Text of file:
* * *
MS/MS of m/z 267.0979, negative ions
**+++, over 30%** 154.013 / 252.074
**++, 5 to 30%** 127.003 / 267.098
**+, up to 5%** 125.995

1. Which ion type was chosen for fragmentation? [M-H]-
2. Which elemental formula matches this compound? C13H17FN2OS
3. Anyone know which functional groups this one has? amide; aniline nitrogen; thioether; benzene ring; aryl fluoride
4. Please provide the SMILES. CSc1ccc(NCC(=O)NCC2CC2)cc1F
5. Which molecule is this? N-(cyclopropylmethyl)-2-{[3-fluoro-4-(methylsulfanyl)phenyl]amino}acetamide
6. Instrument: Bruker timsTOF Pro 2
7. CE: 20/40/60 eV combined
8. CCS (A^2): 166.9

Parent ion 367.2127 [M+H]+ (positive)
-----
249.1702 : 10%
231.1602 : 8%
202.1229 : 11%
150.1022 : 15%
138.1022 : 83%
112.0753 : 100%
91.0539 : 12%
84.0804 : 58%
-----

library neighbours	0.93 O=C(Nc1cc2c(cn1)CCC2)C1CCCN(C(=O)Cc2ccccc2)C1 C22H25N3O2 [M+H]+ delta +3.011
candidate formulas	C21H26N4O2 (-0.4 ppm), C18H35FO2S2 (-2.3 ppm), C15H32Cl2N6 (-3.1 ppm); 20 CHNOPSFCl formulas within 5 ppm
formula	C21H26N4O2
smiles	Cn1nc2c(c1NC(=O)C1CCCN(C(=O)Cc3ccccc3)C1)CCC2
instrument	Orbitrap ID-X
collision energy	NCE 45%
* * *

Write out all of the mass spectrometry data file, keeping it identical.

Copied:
MS/MS of m/z 267.0979, negative ions
**+++, over 30%** 154.013 / 252.074
**++, 5 to 30%** 127.003 / 267.098
**+, up to 5%** 125.995

1. Which ion type was chosen for fragmentation? [M-H]-
2. Which elemental formula matches this compound? C13H17FN2OS
3. Anyone know which functional groups this one has? amide; aniline nitrogen; thioether; benzene ring; aryl fluoride
4. Please provide the SMILES. CSc1ccc(NCC(=O)NCC2CC2)cc1F
5. Which molecule is this? N-(cyclopropylmethyl)-2-{[3-fluoro-4-(methylsulfanyl)phenyl]amino}acetamide
6. Instrument: Bruker timsTOF Pro 2
7. CE: 20/40/60 eV combined
8. CCS (A^2): 166.9

Parent ion 367.2127 [M+H]+ (positive)
-----
249.1702 : 10%
231.1602 : 8%
202.1229 : 11%
150.1022 : 15%
138.1022 : 83%
112.0753 : 100%
91.0539 : 12%
84.0804 : 58%
-----

library neighbours	0.93 O=C(Nc1cc2c(cn1)CCC2)C1CCCN(C(=O)Cc2ccccc2)C1 C22H25N3O2 [M+H]+ delta +3.011
candidate formulas	C21H26N4O2 (-0.4 ppm), C18H35FO2S2 (-2.3 ppm), C15H32Cl2N6 (-3.1 ppm); 20 CHNOPSFCl formulas within 5 ppm
formula	C21H26N4O2
smiles	Cn1nc2c(c1NC(=O)C1CCCN(C(=O)Cc3ccccc3)C1)CCC2
instrument	Orbitrap ID-X
collision energy	NCE 45%